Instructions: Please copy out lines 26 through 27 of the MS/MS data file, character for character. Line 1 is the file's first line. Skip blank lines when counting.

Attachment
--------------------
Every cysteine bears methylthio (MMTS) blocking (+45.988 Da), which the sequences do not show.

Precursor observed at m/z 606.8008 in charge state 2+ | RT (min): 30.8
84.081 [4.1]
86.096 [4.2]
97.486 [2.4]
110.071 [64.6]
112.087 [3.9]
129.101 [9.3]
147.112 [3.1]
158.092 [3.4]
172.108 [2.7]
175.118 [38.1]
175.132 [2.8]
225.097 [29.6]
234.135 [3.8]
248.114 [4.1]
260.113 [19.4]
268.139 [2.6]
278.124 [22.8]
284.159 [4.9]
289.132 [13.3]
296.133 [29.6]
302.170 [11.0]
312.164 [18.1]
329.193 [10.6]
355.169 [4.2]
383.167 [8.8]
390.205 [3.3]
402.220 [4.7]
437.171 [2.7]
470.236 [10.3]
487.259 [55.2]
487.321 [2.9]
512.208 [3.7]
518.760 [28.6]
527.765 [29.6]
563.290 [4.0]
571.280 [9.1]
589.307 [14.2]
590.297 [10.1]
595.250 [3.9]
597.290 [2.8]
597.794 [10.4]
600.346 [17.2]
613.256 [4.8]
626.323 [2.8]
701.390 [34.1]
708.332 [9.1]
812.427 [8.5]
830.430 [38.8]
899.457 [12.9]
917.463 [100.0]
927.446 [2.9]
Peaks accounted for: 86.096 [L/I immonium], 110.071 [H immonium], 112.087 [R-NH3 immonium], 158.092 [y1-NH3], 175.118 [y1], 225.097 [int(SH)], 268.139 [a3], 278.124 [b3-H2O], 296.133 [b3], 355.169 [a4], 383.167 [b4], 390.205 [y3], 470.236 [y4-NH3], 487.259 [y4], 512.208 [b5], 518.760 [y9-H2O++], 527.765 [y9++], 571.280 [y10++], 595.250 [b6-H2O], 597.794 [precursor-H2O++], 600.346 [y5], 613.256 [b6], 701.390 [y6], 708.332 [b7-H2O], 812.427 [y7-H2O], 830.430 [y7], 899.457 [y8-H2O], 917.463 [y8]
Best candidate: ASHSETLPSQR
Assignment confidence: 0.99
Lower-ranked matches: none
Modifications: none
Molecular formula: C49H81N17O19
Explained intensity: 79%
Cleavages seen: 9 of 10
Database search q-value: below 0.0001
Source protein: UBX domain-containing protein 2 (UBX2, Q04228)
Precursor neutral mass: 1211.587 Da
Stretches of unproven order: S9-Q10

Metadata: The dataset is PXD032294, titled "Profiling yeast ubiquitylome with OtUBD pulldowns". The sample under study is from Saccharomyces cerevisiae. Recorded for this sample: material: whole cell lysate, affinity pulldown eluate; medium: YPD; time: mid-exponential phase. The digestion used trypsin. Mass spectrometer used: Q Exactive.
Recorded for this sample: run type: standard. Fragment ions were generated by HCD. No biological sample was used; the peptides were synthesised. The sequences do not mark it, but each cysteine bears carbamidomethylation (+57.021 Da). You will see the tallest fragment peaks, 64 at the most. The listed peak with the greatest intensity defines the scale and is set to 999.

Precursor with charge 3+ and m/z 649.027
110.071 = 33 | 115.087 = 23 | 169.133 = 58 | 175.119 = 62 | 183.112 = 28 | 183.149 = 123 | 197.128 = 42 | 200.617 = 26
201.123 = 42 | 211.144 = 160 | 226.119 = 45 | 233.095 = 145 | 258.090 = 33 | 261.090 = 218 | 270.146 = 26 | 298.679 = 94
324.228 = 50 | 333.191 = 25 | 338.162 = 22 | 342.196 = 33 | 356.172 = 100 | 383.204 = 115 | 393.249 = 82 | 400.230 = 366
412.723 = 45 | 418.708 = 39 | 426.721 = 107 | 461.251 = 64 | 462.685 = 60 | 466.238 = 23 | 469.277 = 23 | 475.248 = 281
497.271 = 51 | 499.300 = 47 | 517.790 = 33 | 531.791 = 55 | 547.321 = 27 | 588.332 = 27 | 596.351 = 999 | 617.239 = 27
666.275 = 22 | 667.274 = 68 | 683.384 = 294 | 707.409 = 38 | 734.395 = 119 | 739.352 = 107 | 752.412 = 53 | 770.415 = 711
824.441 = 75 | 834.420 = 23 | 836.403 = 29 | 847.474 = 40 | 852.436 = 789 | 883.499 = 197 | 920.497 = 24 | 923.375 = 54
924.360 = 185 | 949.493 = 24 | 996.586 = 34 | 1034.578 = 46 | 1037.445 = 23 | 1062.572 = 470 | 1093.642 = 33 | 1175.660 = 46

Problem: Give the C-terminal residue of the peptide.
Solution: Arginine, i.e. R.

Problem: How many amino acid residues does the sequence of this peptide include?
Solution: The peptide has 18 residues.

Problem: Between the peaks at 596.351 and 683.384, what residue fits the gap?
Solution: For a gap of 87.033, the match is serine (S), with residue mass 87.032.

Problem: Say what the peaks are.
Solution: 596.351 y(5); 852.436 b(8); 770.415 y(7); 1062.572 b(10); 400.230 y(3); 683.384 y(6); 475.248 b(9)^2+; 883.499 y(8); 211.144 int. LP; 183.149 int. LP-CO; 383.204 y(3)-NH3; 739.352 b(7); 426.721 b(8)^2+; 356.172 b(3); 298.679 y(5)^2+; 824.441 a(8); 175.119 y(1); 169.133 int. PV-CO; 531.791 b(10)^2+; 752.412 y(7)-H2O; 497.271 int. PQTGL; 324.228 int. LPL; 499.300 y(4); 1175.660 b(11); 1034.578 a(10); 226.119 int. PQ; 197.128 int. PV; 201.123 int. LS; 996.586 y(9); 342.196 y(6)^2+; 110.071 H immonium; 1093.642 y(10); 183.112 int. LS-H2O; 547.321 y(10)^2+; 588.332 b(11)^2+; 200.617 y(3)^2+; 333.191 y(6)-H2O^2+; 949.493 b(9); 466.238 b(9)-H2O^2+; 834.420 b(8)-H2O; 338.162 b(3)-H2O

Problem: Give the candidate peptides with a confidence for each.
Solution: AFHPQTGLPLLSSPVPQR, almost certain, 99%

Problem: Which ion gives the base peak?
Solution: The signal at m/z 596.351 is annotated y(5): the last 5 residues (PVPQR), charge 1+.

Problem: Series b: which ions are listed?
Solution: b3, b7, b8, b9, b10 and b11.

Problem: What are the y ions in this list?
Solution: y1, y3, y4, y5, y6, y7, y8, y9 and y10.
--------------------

355.169 [4.2]
383.167 [8.8]